In November of this year, Colorado voters will determine whether or not the state should pay for the expense of school meals for all pupils.
Because of federal exemptions connected to the epidemic that is slated to expire this summer, lunch has been provided free of charge to each and every student in the state of Colorado for the past two years.
During this period, several school districts claimed that more children were eating lunch, with some districts reporting as much as a 40 per cent increase in the number of pupils who ate lunch before the epidemic.
By putting restrictions on the tax deductions available to people with high incomes, as proposed by the legislators, voters would be asked to approve an increase in annual revenue of $101 million.
These newly allocated state money would serve as a supplement to the increased federal monies that schools are eligible to receive if they take part in the community eligibility programme.
Instead of relying on families to fill out applications for subsidised lunches, school districts could use eligibility for programmes such as Medicaid and food stamps to count children in poverty and cover more meals.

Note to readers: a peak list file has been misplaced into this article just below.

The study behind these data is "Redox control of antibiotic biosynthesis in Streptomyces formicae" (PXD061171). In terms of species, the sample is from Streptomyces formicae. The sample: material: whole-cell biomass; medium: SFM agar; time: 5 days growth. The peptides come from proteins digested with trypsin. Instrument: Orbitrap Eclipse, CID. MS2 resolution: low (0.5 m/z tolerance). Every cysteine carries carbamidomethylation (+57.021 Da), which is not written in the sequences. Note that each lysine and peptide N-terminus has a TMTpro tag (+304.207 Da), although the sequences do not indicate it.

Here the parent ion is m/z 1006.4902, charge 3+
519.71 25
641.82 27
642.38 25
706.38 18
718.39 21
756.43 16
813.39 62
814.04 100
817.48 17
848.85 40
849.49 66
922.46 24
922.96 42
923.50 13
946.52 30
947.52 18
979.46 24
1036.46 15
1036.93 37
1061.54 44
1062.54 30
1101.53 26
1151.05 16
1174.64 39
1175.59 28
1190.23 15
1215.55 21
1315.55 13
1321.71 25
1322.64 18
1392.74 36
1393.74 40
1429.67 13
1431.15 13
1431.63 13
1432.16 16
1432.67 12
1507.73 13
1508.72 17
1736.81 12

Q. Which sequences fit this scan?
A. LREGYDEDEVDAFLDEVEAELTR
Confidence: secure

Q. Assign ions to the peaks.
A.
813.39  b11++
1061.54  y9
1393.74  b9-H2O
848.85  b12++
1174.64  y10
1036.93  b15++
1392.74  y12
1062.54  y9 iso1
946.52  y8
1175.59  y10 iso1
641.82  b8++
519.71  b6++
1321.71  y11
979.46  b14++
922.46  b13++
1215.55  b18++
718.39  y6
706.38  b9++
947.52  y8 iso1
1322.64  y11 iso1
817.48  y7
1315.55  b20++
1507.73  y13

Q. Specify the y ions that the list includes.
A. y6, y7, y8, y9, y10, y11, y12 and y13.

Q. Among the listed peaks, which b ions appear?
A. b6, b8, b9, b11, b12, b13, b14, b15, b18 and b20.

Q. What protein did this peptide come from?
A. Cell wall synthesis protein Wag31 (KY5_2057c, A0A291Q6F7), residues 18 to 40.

This would eliminate the need for families to fill out applications for subsidised lunches.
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Participating school districts have the opportunity to receive funding that, in addition to paying the expenses of school meals, might be used to purchase healthy local foods, improve salaries for food service workers, repair equipment, and educate staff to make nutritious meals.
Under the terms of the plan, the Healthy School Meals for All programme would be established. Although many Republicans voted against it, House Bill 1414 was approved by both houses with backing from both parties.
The backers of the bill save both time and money by convincing lawmakers to put it on the ballot rather than gathering signatures themselves.